Okay, so without further ado:
Tupelo Honey Cafe – The was the first, and perhaps only, meal that everyone was happy about (and by everyone, I mean Evie). Evie is pretty picky when it comes to food, and she mostly only wanted to eat french fries. However, even she couldn’t resist steaming hot biscuits with homemade blueberry jam, cheesy smashed cauliflower, and parmesan corn on the cob (okay, we also had sweet potato fries). This was the first place we went to in Asheville, and it was very difficult to not go back again.
The Green Sage – We happened to walk by this place the night before, so we gave it a chance for breakfast. It was more like a coffee shop, but they had food too. Aaaaawesome food. They had carrot cake pancakes with cream cheese
frosting topping. And they were perfect too, not overly sweet the way they could easily have been. I literally couldn’t eat any more. The coffee was good too. However, I couldn’t handle the trash/recycling/compost division, and I totally messed it up. Hey, I said the restaurant was perfect, not me.
12 bones – This was the best meal we had on a trip filled with excellent meals. It was also the most authentic southern restaurant I’ve ever seen. I ate ribs next to a guy with a gun in a holster. Real Southern barbecue next to a guy with a real gun in a real holster.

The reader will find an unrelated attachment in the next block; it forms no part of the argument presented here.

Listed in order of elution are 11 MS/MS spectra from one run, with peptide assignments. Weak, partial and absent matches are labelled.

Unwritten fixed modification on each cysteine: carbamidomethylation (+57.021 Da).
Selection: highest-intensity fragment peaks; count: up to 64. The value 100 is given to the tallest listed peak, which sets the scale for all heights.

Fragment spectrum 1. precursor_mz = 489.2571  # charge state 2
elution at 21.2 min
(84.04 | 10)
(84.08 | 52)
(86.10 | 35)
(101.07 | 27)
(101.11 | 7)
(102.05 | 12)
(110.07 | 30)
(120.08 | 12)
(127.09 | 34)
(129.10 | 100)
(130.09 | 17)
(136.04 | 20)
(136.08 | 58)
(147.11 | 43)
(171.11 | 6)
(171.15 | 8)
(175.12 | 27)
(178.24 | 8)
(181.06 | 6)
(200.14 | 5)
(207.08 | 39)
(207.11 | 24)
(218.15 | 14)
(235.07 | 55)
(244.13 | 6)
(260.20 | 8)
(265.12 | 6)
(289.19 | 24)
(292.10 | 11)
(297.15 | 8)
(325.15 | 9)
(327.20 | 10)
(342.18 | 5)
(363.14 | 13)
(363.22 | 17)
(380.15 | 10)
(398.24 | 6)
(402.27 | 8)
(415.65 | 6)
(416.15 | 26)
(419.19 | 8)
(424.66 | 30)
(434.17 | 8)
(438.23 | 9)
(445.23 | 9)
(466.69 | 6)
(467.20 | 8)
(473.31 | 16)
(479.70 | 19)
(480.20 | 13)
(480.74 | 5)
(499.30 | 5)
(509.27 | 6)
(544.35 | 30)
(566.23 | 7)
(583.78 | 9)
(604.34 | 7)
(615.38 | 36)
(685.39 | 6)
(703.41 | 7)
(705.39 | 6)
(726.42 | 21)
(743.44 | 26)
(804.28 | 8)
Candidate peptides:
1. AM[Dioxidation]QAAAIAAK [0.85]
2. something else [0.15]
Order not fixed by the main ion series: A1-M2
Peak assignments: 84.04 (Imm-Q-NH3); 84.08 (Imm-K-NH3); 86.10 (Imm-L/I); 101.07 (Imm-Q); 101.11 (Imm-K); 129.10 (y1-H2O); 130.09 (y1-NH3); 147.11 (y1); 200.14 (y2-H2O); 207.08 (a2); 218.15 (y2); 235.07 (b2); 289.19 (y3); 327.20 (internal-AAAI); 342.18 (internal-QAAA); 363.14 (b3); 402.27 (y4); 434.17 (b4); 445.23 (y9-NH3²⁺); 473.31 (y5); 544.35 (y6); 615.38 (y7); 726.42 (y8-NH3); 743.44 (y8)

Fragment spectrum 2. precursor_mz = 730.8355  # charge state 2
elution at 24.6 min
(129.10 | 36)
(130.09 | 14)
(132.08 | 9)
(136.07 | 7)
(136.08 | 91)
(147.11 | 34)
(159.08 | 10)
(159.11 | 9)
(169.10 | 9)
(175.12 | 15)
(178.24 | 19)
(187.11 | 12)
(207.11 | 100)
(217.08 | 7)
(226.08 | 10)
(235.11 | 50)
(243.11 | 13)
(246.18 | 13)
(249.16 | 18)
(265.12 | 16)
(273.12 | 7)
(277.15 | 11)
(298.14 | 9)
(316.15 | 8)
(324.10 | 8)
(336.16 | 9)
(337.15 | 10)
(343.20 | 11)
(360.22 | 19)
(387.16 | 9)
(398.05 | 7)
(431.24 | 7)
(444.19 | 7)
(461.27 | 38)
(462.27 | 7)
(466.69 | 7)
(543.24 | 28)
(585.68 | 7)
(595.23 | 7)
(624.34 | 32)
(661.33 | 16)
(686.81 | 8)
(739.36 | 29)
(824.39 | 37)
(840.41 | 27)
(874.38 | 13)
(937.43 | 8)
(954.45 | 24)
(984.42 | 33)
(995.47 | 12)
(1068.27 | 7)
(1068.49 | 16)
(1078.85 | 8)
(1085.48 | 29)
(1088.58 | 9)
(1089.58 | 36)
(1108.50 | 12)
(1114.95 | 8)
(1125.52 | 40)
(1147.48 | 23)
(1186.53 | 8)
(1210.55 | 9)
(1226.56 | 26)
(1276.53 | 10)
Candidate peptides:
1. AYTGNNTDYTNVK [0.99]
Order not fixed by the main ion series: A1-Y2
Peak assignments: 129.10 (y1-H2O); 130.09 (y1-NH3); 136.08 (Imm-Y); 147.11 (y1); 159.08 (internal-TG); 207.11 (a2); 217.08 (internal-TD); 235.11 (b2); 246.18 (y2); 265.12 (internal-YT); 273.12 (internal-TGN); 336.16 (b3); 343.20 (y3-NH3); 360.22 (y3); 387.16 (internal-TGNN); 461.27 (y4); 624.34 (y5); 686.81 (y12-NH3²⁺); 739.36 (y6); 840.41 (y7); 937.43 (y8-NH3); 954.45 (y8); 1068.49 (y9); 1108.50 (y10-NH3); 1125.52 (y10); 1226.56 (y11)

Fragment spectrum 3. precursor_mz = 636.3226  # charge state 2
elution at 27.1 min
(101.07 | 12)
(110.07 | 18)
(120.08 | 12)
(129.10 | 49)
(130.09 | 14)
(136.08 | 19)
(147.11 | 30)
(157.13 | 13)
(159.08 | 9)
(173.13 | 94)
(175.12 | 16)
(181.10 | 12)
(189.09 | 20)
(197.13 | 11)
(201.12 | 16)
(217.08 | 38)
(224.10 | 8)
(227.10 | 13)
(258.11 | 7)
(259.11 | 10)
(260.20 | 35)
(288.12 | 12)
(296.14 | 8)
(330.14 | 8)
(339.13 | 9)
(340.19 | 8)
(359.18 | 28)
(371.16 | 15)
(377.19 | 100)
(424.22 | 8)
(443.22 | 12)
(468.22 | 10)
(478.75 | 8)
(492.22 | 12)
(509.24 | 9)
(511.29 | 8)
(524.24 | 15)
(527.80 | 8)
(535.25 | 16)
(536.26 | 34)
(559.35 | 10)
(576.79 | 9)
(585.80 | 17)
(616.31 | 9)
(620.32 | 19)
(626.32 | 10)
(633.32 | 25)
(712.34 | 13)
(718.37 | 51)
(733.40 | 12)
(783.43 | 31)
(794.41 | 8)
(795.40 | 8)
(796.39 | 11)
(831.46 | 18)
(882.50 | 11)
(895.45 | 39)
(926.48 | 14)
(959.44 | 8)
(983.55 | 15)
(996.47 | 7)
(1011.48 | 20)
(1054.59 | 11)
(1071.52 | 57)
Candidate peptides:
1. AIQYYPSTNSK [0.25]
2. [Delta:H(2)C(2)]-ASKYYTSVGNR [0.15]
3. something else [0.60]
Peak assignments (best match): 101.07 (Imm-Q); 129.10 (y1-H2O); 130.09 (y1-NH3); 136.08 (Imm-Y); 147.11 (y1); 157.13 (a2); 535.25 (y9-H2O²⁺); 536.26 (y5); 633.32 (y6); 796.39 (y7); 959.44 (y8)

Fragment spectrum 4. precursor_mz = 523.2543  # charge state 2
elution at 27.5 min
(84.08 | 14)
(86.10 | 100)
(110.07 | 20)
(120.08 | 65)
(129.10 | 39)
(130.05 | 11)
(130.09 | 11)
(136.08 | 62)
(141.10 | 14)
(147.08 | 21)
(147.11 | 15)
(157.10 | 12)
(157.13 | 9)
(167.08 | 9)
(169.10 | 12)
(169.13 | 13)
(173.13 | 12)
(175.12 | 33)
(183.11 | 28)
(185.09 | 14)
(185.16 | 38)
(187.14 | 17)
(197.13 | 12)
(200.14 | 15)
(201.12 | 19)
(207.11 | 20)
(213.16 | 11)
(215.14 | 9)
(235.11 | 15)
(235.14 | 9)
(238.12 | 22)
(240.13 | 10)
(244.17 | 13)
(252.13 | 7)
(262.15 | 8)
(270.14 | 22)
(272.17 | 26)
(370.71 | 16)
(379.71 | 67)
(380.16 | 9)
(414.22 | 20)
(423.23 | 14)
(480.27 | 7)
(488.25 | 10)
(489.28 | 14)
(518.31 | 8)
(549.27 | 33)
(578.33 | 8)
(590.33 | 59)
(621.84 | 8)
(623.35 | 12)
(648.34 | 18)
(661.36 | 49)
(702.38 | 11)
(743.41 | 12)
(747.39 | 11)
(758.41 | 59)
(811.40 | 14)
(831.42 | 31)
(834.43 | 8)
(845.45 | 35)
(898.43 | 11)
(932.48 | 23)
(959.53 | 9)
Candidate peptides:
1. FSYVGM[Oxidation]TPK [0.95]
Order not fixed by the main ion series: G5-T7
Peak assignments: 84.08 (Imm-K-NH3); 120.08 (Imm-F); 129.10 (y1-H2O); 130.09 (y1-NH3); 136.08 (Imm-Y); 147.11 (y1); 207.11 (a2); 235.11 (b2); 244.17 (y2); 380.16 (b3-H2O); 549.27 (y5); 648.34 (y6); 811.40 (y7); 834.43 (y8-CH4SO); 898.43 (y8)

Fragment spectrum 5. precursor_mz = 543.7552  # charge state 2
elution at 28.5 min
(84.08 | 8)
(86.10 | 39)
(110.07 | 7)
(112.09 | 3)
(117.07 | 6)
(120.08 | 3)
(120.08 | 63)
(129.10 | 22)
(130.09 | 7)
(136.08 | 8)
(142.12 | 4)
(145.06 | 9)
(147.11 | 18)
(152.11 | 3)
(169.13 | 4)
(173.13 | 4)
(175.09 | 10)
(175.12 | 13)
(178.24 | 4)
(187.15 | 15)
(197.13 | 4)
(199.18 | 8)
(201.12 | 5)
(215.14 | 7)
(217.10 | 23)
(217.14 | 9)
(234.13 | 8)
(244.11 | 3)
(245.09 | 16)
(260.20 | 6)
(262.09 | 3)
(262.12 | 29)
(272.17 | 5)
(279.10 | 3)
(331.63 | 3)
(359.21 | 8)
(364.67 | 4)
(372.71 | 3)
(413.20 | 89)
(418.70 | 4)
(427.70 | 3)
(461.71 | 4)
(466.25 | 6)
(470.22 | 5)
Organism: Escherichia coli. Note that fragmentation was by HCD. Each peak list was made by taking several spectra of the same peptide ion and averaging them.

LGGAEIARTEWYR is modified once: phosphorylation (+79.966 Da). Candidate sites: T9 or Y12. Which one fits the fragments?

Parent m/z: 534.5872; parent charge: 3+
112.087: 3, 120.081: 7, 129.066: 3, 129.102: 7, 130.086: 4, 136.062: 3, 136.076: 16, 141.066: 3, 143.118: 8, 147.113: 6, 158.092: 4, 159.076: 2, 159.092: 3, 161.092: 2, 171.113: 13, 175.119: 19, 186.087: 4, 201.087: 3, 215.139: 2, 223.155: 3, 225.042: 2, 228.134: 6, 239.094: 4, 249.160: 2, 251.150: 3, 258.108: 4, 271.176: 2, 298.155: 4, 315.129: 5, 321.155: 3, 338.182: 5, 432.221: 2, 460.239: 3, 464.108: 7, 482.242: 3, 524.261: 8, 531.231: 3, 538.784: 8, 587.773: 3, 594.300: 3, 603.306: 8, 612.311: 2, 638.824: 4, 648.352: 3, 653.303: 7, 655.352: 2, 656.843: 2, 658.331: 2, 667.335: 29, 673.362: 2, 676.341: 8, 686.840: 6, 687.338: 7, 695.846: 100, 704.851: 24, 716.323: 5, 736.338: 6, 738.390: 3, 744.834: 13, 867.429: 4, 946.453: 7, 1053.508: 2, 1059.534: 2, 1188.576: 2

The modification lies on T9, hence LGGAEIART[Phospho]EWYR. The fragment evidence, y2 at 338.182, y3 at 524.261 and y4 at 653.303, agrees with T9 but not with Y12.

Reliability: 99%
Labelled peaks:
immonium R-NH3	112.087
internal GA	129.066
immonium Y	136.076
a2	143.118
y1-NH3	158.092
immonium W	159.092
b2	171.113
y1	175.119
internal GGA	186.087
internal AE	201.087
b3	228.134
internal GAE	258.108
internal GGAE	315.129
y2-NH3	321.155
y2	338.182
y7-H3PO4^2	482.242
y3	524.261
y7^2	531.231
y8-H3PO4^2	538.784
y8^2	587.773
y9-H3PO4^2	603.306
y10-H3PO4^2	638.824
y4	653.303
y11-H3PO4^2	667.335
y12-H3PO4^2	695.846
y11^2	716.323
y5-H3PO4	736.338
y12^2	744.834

Speaking of ribs, this was a restaurant known for its ribs, but I was a little reluctant to get them. I’m usually more of a brisket kind of guy. However, I broke down and ordered the ribs…Oh Em Gee was I glad I did. I don’t know if I’ve ever tasted anything better in my life. The chipotle blue berry ribs were good, but the brown sugar dry rub ribs were out of this world. They also had a side platter option, and the sides were all great. The collard greens and green beans were the best, with the chipotle potato salad and corn pudding a close second. Seriously, there was something so great about the sides, I couldn’t even tell you. We had collard greens at three other restaurants, and they all looked more or less identical, but none of the held a candle to these. And I’m not the only one who liked the place:
Unfortunately for Oliver, he slept through the whole thing. The nice thing to do would have been to save him some, which we probably would have done if it were physically possible to do so. But it wasn’t, so we offered him a banana when he woke up right as we were leaving. No dice, he demanded a meal to go. We had no silverware in the car, so he had to eat it with his fingers. He didn’t complain. He couldn’t, because his mouth was full of pulled chicken and green beans.
Early Girl Eatery – Okay, technically this was on the way back. After Charlotte we stayed another night in Asheville on our way North. Once again, everything was really good (try the squash casserole). Sara had the sweet potato black bean cakes, and I had a blackened shrimp salad. Both were great.
If you’re keeping count at home, that’s four amazing restaurants in one small town. And I’m pretty sure we could have hit up more, but we ran out of time. Not too shabby. However, we couldn’t hang out with the hippies and foodies forever, because it was time for Charlotte…